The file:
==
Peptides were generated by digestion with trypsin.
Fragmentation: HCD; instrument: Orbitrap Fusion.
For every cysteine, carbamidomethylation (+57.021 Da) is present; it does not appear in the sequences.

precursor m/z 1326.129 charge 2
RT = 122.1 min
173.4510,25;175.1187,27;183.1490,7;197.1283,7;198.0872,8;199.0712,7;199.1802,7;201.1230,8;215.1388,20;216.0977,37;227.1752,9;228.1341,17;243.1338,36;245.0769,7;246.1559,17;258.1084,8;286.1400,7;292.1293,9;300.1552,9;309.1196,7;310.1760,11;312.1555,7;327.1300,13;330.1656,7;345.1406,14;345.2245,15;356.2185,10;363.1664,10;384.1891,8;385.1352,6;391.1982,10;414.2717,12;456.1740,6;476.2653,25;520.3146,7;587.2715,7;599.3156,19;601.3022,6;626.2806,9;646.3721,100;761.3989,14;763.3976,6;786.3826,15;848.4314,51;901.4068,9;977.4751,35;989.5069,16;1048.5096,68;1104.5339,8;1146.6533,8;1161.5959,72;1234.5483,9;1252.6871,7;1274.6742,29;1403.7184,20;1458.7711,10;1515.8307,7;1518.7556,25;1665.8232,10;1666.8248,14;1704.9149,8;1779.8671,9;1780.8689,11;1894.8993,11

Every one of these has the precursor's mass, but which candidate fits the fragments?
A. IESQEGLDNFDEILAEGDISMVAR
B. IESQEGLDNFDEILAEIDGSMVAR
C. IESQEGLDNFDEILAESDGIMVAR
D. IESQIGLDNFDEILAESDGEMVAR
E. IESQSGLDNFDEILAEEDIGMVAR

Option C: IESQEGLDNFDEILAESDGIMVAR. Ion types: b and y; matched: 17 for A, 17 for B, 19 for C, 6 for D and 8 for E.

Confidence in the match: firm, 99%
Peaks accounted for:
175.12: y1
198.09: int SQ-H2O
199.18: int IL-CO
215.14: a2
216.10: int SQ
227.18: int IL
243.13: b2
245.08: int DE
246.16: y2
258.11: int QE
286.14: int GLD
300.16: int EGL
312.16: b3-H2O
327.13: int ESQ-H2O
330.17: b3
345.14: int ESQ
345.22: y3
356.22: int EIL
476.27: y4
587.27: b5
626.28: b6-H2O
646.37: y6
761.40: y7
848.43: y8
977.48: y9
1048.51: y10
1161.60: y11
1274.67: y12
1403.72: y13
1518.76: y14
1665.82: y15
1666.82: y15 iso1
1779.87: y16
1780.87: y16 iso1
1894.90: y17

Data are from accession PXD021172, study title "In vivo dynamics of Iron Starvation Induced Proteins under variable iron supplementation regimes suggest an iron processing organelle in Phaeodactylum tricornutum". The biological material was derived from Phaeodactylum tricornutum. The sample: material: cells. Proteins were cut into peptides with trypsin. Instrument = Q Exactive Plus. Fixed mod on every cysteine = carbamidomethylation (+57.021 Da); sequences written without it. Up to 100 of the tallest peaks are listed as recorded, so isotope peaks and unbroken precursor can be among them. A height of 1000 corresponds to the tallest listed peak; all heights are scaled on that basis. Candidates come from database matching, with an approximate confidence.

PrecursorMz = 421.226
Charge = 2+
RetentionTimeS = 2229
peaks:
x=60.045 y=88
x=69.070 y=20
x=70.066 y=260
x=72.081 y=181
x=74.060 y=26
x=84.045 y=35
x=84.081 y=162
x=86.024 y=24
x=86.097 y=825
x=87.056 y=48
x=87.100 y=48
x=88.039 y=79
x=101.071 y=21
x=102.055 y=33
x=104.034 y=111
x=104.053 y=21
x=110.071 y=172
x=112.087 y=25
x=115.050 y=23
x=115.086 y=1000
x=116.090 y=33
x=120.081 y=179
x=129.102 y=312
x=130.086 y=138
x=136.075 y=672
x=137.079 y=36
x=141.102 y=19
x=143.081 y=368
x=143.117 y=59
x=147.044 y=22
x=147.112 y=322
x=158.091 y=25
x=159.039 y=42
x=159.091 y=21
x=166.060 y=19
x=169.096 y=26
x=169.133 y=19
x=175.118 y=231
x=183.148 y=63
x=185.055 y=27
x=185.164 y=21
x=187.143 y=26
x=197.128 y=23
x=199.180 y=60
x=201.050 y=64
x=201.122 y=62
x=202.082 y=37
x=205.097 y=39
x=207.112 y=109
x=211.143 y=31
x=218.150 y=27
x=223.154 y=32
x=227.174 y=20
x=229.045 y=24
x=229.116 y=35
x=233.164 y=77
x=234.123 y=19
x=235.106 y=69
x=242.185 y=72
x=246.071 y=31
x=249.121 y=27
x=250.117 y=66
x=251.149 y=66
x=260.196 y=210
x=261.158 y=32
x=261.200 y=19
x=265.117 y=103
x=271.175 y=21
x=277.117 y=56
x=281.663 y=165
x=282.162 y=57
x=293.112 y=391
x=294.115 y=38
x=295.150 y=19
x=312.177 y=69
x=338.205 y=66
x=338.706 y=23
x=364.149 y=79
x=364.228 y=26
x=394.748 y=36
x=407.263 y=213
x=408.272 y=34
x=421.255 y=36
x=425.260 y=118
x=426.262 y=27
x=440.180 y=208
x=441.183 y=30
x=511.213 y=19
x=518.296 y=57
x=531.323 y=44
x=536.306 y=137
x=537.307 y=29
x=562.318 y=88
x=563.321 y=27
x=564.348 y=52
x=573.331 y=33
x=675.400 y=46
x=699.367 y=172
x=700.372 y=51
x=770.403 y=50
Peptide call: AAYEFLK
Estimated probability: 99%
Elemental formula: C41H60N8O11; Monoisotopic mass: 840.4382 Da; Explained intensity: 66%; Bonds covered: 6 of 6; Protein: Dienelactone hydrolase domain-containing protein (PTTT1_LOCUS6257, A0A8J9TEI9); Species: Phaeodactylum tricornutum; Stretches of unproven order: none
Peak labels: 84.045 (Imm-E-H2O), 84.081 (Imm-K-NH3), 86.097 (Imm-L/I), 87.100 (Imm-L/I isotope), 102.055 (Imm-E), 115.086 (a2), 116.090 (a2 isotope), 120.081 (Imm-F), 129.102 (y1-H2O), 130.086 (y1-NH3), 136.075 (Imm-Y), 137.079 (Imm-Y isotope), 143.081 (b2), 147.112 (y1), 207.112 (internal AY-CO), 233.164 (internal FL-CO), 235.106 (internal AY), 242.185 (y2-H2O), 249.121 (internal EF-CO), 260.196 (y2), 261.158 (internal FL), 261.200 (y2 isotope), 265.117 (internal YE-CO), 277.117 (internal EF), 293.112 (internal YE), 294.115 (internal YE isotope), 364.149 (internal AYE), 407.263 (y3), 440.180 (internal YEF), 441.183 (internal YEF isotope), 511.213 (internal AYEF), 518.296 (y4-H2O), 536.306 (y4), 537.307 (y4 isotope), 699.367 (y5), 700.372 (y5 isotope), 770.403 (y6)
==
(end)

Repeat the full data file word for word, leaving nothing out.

Peptides were generated by digestion with trypsin.
Fragmentation: HCD; instrument: Orbitrap Fusion.
For every cysteine, carbamidomethylation (+57.021 Da) is present; it does not appear in the sequences.

precursor m/z 1326.129 charge 2
RT = 122.1 min
173.4510,25;175.1187,27;183.1490,7;197.1283,7;198.0872,8;199.0712,7;199.1802,7;201.1230,8;215.1388,20;216.0977,37;227.1752,9;228.1341,17;243.1338,36;245.0769,7;246.1559,17;258.1084,8;286.1400,7;292.1293,9;300.1552,9;309.1196,7;310.1760,11;312.1555,7;327.1300,13;330.1656,7;345.1406,14;345.2245,15;356.2185,10;363.1664,10;384.1891,8;385.1352,6;391.1982,10;414.2717,12;456.1740,6;476.2653,25;520.3146,7;587.2715,7;599.3156,19;601.3022,6;626.2806,9;646.3721,100;761.3989,14;763.3976,6;786.3826,15;848.4314,51;901.4068,9;977.4751,35;989.5069,16;1048.5096,68;1104.5339,8;1146.6533,8;1161.5959,72;1234.5483,9;1252.6871,7;1274.6742,29;1403.7184,20;1458.7711,10;1515.8307,7;1518.7556,25;1665.8232,10;1666.8248,14;1704.9149,8;1779.8671,9;1780.8689,11;1894.8993,11

Every one of these has the precursor's mass, but which candidate fits the fragments?
A. IESQEGLDNFDEILAEGDISMVAR
B. IESQEGLDNFDEILAEIDGSMVAR
C. IESQEGLDNFDEILAESDGIMVAR
D. IESQIGLDNFDEILAESDGEMVAR
E. IESQSGLDNFDEILAEEDIGMVAR

Option C: IESQEGLDNFDEILAESDGIMVAR. Ion types: b and y; matched: 17 for A, 17 for B, 19 for C, 6 for D and 8 for E.

Confidence in the match: firm, 99%
Peaks accounted for:
175.12: y1
198.09: int SQ-H2O
199.18: int IL-CO
215.14: a2
216.10: int SQ
227.18: int IL
243.13: b2
245.08: int DE
246.16: y2
258.11: int QE
286.14: int GLD
300.16: int EGL
312.16: b3-H2O
327.13: int ESQ-H2O
330.17: b3
345.14: int ESQ
345.22: y3
356.22: int EIL
476.27: y4
587.27: b5
626.28: b6-H2O
646.37: y6
761.40: y7
848.43: y8
977.48: y9
1048.51: y10
1161.60: y11
1274.67: y12
1403.72: y13
1518.76: y14
1665.82: y15
1666.82: y15 iso1
1779.87: y16
1780.87: y16 iso1
1894.90: y17

Data are from accession PXD021172, study title "In vivo dynamics of Iron Starvation Induced Proteins under variable iron supplementation regimes suggest an iron processing organelle in Phaeodactylum tricornutum". The biological material was derived from Phaeodactylum tricornutum. The sample: material: cells. Proteins were cut into peptides with trypsin. Instrument = Q Exactive Plus. Fixed mod on every cysteine = carbamidomethylation (+57.021 Da); sequences written without it. Up to 100 of the tallest peaks are listed as recorded, so isotope peaks and unbroken precursor can be among them. A height of 1000 corresponds to the tallest listed peak; all heights are scaled on that basis. Candidates come from database matching, with an approximate confidence.

PrecursorMz = 421.226
Charge = 2+
RetentionTimeS = 2229
peaks:
x=60.045 y=88
x=69.070 y=20
x=70.066 y=260
x=72.081 y=181
x=74.060 y=26
x=84.045 y=35
x=84.081 y=162
x=86.024 y=24
x=86.097 y=825
x=87.056 y=48
x=87.100 y=48
x=88.039 y=79
x=101.071 y=21
x=102.055 y=33
x=104.034 y=111
x=104.053 y=21
x=110.071 y=172
x=112.087 y=25
x=115.050 y=23
x=115.086 y=1000
x=116.090 y=33
x=120.081 y=179
x=129.102 y=312
x=130.086 y=138
x=136.075 y=672
x=137.079 y=36
x=141.102 y=19
x=143.081 y=368
x=143.117 y=59
x=147.044 y=22
x=147.112 y=322
x=158.091 y=25
x=159.039 y=42
x=159.091 y=21
x=166.060 y=19
x=169.096 y=26
x=169.133 y=19
x=175.118 y=231
x=183.148 y=63
x=185.055 y=27
x=185.164 y=21
x=187.143 y=26
x=197.128 y=23
x=199.180 y=60
x=201.050 y=64
x=201.122 y=62
x=202.082 y=37
x=205.097 y=39
x=207.112 y=109
x=211.143 y=31
x=218.150 y=27
x=223.154 y=32
x=227.174 y=20
x=229.045 y=24
x=229.116 y=35
x=233.164 y=77
x=234.123 y=19
x=235.106 y=69
x=242.185 y=72
x=246.071 y=31
x=249.121 y=27
x=250.117 y=66
x=251.149 y=66
x=260.196 y=210
x=261.158 y=32
x=261.200 y=19
x=265.117 y=103
x=271.175 y=21
x=277.117 y=56
x=281.663 y=165
x=282.162 y=57
x=293.112 y=391
x=294.115 y=38
x=295.150 y=19
x=312.177 y=69
x=338.205 y=66
x=338.706 y=23
x=364.149 y=79
x=364.228 y=26
x=394.748 y=36
x=407.263 y=213
x=408.272 y=34
x=421.255 y=36
x=425.260 y=118
x=426.262 y=27
x=440.180 y=208
x=441.183 y=30
x=511.213 y=19
x=518.296 y=57
x=531.323 y=44
x=536.306 y=137
x=537.307 y=29
x=562.318 y=88
x=563.321 y=27
x=564.348 y=52
x=573.331 y=33
x=675.400 y=46
x=699.367 y=172
x=700.372 y=51
x=770.403 y=50
Peptide call: AAYEFLK
Estimated probability: 99%
Elemental formula: C41H60N8O11; Monoisotopic mass: 840.4382 Da; Explained intensity: 66%; Bonds covered: 6 of 6; Protein: Dienelactone hydrolase domain-containing protein (PTTT1_LOCUS6257, A0A8J9TEI9); Species: Phaeodactylum tricornutum; Stretches of unproven order: none
Peak labels: 84.045 (Imm-E-H2O), 84.081 (Imm-K-NH3), 86.097 (Imm-L/I), 87.100 (Imm-L/I isotope), 102.055 (Imm-E), 115.086 (a2), 116.090 (a2 isotope), 120.081 (Imm-F), 129.102 (y1-H2O), 130.086 (y1-NH3), 136.075 (Imm-Y), 137.079 (Imm-Y isotope), 143.081 (b2), 147.112 (y1), 207.112 (internal AY-CO), 233.164 (internal FL-CO), 235.106 (internal AY), 242.185 (y2-H2O), 249.121 (internal EF-CO), 260.196 (y2), 261.158 (internal FL), 261.200 (y2 isotope), 265.117 (internal YE-CO), 277.117 (internal EF), 293.112 (internal YE), 294.115 (internal YE isotope), 364.149 (internal AYE), 407.263 (y3), 440.180 (internal YEF), 441.183 (internal YEF isotope), 511.213 (internal AYEF), 518.296 (y4-H2O), 536.306 (y4), 537.307 (y4 isotope), 699.367 (y5), 700.372 (y5 isotope), 770.403 (y6)